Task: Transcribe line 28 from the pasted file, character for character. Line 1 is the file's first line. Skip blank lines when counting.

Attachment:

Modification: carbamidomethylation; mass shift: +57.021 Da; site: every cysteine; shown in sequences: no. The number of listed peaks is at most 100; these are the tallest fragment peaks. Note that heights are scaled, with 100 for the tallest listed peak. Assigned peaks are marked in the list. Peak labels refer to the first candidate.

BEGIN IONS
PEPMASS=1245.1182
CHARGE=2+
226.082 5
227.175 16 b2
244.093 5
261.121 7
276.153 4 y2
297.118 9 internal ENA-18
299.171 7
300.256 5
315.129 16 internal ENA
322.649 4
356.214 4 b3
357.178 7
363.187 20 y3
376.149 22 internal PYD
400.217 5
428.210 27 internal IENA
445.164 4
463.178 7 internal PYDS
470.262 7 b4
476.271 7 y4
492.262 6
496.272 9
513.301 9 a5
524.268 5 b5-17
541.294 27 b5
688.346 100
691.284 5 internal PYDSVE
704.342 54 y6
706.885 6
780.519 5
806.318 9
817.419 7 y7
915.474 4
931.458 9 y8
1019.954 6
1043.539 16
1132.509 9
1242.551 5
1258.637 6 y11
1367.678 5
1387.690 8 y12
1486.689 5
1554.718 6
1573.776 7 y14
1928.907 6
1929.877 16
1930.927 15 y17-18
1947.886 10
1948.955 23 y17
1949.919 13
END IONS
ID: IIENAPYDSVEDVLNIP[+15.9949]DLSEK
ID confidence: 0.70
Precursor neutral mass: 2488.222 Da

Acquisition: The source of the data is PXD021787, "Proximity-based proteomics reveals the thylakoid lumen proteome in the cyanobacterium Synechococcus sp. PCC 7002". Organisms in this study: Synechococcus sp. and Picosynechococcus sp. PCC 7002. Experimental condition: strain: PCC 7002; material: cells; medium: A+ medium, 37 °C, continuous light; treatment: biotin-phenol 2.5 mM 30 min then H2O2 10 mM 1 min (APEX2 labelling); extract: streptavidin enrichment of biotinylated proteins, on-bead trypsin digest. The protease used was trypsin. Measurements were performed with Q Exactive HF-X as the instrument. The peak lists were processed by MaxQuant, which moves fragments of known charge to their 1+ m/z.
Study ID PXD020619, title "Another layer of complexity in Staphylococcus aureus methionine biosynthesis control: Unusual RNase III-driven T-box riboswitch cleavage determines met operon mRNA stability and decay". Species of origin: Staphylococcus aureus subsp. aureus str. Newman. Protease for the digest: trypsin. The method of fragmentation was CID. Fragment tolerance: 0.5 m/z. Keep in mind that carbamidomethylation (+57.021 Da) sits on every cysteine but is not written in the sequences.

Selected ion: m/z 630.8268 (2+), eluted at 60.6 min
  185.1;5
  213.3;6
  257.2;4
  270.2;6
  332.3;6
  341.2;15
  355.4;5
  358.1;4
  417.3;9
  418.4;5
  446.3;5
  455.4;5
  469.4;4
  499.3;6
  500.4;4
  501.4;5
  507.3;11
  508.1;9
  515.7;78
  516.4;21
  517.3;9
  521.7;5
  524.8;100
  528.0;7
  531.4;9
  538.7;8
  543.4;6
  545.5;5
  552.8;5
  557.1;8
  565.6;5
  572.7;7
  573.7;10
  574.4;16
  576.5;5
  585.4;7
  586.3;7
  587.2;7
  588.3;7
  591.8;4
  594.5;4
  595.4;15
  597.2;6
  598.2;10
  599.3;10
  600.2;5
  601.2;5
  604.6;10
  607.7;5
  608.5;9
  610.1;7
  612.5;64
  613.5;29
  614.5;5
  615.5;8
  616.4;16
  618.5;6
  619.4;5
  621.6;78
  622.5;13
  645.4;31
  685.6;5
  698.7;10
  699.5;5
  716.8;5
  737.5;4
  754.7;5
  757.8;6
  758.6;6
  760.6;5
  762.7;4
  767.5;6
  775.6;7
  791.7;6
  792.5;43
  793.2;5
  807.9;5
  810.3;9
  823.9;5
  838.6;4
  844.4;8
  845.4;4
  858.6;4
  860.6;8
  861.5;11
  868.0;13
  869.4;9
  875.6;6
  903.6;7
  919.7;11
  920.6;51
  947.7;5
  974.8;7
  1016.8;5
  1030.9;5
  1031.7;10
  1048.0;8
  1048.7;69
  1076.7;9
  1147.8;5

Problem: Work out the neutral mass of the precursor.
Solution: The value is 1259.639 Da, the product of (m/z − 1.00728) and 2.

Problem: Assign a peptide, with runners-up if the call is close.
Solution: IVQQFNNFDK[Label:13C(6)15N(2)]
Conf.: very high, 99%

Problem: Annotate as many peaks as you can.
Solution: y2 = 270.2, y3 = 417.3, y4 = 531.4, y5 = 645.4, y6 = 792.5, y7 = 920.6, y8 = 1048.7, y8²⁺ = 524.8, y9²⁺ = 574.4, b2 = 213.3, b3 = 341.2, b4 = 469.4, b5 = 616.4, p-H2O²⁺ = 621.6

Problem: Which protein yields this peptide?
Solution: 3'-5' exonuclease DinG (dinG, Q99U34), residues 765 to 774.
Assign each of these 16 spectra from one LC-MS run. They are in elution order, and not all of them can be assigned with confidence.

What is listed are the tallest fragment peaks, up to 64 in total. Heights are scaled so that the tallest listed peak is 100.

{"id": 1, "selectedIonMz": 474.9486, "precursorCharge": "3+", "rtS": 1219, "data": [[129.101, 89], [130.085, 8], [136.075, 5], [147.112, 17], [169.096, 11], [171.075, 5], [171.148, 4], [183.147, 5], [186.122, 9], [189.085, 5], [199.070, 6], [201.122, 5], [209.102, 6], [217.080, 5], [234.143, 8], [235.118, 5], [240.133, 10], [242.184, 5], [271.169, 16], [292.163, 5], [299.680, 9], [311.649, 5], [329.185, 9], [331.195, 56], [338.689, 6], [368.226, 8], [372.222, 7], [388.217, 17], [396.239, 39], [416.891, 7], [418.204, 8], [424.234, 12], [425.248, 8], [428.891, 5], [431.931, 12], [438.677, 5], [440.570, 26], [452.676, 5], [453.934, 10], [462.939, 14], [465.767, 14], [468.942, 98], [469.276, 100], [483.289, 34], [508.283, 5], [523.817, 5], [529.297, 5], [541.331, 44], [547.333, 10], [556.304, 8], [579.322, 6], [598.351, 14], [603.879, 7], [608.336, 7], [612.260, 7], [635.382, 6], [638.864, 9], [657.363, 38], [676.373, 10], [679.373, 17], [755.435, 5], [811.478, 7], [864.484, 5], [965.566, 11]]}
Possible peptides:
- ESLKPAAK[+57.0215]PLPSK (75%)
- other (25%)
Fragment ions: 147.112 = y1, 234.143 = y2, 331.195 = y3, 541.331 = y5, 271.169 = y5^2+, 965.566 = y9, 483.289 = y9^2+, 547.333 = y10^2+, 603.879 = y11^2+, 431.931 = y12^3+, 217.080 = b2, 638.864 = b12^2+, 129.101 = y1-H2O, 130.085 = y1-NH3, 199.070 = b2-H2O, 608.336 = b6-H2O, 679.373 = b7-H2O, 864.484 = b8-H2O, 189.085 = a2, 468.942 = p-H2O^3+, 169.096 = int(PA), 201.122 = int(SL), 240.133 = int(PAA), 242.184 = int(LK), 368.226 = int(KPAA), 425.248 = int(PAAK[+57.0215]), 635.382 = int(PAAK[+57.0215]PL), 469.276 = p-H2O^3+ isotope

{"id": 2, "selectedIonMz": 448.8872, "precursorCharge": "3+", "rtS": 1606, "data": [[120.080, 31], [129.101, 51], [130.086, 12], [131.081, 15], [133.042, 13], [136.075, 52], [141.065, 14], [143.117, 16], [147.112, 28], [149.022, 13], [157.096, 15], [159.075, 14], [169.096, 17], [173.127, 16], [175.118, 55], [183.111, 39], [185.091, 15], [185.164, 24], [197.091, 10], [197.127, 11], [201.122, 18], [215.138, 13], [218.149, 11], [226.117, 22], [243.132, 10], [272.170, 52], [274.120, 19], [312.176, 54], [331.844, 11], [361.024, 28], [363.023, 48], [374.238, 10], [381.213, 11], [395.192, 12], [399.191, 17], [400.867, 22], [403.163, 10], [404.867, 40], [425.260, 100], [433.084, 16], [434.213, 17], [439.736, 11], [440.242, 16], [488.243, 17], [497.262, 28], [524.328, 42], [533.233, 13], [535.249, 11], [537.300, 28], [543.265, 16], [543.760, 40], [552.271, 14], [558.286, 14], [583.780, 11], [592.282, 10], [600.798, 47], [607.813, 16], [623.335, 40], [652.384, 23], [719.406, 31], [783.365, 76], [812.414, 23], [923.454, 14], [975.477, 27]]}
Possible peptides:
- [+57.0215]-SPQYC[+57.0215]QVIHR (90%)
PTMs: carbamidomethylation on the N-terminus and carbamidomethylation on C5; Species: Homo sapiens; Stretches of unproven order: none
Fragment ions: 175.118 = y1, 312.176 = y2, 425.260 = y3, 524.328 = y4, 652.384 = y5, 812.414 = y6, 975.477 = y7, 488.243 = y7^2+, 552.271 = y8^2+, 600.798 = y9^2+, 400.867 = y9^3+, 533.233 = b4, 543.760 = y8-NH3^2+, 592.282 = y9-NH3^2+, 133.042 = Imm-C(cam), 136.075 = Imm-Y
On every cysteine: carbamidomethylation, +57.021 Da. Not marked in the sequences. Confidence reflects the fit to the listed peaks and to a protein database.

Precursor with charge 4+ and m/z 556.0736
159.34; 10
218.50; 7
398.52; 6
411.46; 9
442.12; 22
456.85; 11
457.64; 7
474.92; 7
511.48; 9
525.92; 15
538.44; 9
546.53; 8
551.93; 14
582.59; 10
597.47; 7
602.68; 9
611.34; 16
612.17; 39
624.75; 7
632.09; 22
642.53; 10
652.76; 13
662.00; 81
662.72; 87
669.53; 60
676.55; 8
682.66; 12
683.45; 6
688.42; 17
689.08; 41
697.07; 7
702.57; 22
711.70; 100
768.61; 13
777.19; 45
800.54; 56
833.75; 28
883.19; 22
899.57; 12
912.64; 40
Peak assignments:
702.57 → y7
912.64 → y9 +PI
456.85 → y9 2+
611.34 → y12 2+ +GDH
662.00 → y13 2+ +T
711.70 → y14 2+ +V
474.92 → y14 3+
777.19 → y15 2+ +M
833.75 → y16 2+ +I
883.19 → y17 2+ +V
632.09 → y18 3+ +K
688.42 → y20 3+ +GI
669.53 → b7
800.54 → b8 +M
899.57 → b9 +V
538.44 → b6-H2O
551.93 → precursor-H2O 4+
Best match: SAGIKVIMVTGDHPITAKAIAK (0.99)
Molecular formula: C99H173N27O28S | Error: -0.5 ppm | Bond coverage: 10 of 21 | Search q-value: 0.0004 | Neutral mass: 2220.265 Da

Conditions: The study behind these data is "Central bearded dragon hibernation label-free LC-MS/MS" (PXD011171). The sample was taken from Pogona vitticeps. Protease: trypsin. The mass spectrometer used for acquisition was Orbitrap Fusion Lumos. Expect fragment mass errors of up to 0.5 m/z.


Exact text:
524.268 5 b5-17